'The fact that the debts are owed to a Government or local authority or other bodies mentioned in the impugned part of Section 2(e) has no rational relationship with the object sought to be achieved by the Act, namely to reduce the debts secured on jagir lands which had been resumed under the provisions of the Rajasthan Land Reforms and Resumption of Jagirs Act. Further, no intelligible principle underlies the exempted categories of debts. The reason why a debt advanced on behalf of a person by the Court of Wards is clubbed with a debt due to a State or a scheduled bank and why a debt due to a non-scheduled bank is not excluded from the purview of the Act is not discernible.'
Accordingly, while approving of the Act generally as being in the interest of general public, the Supreme Court all the same in part agreement with the High Court ruled out the exemption of certain debts. The key to the decision is that the purpose of the legislation was just to scale down the Jagirdars' burden of debt and it was immaterial from this viewpoint to whom the debt was payable.
11. The instant regulations, however, stand altogether on a different footing. Their purpose is not generally to reduce the burden of debt on the members of the scheduled tribe; certainly that burden would be reduced; but that is not the main or the only purpose which is to protect them from being exploited or victimised by the superior intelligence and devices of certain classes of people who do the money-lending business among them. Looked at that way a non-profit making concern like a cooperative society is certainly entitled to exemption because by its very nature it is presumed not to exploit the ignorance of the tribals. Again, from this point taxes, rents or similar dues payable to Government or local authority would certainly mil for exemption because they will never include an element of improper or unjustifiable profit gained by taking advantage of the weaknesses of the debtors. Certainly, banks properly so-called have also been excepted. This can be justified on the principle that though a bank is a profit making institution the manner of its management and the control exercised by the Reserve Bank in certain cases, and the applicability of the special banking laws assure that it will not indulge in the illegitimate profit making to which private money-lenders are tempted. Thus the principles laid down in regard to the Rajasthan Jagirdars Reduction of Debts Act are not applicable to the instant regulations.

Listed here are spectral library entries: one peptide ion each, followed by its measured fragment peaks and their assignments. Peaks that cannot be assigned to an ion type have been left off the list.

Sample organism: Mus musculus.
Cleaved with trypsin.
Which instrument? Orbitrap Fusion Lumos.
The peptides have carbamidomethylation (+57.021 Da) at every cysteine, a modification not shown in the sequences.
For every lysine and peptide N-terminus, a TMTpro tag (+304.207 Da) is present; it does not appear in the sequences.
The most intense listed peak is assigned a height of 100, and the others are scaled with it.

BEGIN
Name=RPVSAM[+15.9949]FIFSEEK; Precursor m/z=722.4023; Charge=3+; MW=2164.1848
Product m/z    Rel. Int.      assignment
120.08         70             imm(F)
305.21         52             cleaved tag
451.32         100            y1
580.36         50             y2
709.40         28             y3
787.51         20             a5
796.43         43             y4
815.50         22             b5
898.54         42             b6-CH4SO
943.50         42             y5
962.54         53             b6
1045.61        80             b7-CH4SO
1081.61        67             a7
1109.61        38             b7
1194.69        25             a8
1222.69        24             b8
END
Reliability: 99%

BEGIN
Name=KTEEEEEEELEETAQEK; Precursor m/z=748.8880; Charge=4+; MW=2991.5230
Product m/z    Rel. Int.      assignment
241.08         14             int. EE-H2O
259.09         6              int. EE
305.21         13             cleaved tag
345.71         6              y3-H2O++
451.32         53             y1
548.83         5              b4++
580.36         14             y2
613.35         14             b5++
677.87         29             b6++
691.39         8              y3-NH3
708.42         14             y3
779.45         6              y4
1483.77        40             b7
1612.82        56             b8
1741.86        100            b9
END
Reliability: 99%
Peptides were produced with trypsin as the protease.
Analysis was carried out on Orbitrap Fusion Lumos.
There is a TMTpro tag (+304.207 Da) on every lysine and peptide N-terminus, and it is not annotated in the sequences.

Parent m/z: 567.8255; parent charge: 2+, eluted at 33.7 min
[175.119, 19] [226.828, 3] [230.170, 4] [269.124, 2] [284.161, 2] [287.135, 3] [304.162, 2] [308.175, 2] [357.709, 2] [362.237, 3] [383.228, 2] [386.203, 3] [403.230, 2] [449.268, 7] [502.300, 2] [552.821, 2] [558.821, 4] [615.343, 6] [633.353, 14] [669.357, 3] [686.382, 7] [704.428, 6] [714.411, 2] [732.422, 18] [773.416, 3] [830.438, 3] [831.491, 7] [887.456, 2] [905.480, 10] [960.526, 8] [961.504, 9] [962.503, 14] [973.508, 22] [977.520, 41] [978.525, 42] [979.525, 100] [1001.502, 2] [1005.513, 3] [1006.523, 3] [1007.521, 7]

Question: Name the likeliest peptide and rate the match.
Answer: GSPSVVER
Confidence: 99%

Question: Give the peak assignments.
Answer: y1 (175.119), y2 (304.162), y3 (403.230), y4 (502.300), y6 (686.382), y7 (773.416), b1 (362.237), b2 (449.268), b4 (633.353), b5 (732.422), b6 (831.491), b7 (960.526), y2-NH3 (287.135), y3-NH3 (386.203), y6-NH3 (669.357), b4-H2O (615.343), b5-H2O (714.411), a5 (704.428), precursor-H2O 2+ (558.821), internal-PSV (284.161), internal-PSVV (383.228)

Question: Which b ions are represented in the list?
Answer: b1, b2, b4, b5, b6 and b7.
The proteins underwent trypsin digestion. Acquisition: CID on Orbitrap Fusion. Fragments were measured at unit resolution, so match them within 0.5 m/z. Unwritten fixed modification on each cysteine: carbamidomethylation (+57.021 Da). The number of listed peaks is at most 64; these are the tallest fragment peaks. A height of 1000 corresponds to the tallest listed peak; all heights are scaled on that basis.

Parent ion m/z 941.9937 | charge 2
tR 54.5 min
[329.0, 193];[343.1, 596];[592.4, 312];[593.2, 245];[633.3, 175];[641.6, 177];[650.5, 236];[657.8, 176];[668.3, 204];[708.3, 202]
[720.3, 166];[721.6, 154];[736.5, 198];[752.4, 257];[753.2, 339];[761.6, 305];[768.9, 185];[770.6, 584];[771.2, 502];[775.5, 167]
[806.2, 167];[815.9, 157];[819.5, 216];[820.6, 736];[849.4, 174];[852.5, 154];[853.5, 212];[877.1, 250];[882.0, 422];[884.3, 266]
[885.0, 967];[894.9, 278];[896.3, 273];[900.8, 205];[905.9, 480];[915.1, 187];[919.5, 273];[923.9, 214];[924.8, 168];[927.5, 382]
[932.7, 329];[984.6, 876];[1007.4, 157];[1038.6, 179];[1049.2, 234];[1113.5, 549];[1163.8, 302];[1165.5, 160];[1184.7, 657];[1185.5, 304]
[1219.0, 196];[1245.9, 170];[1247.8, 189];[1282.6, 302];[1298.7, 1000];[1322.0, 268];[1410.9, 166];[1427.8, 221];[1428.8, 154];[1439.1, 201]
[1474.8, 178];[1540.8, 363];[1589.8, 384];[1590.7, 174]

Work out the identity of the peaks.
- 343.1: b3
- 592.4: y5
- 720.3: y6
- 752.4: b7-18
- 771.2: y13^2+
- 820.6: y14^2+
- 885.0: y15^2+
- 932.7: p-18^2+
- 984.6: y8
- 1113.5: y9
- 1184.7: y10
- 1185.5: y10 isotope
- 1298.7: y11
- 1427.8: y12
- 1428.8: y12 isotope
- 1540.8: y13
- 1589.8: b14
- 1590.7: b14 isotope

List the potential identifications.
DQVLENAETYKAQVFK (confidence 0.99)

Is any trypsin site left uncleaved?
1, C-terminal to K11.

12. Regulation No. 5 (et. seq.) This regulation is consequential to the constitution of the Debt Relief Courts and takes out all litigation in regard to claims against members of the tribe in the area from the purview of the civil Courts. Regulation 6 has been discussed while 7 to 20 are procedural. In essence they provide for the reopening of accounts and the grant of instalments and a second chance in certain circumstances to defaulters. They also free certain properties from the bond of security. They also protect certain properties from attachment and sale and further enable the application of the realisations in a manner that the Governor considers equitable and fair. In effect some of the regulations form a short code in insolvency. AH this is in restriction of the right of the member of the tribe to deal freely with his property and to enter into transactions without any restriction. But Article 19(5) of the Constitution is meant expressly for the protection of the tribals for their own impecuniosity.
13. In view of what has been said in the return, the argument that the regulation has the effect of shutting out the business of money-lending in this area by any money-lender except a cooperative society or a regular registered bank is not quite sound. What exactly would be the framework within which the private money-lender will be allowed to do business would depend on the regulations that might be made in future. Even supposing that the worst fears of the petitioner materialise & this class of money-lenders is in effect prohibited altogether from carrying on the business still we are act prepared to hold that there is any contravention either of paragraph 5 of the Fifth Schedule or of Article 14 of the Constitution. As already indicated this is a case of classification appropriate to the regulation of business of money-lending. The Governor has taken the view that non-profit making organisations like cooperative societies on the one hand and on the other profit-making bodies like regular banks which are, however, working under the supervision of bigger banks and ultimately of the Reserve Bank and are further controlled by statute are not exposed to the same temptations as individual private money-lenders to take advantage of the ignorance and recklessness of the tribal people. On this view even if the Governor decided that the financing of the agricultural and industries in the area should be only by the first two sets of agencies and not by private money-lenders, still it would be proper regulation. Money-lending as such is not being banned; what as feared by the petitioner is going to be banned is only the money-lending by an agency which is on the one hand a profit-maker and on the other not subject to such checks and supervisions as regular banks. That way also Regulation No. 6 neither directly nor by implication is ultra vires.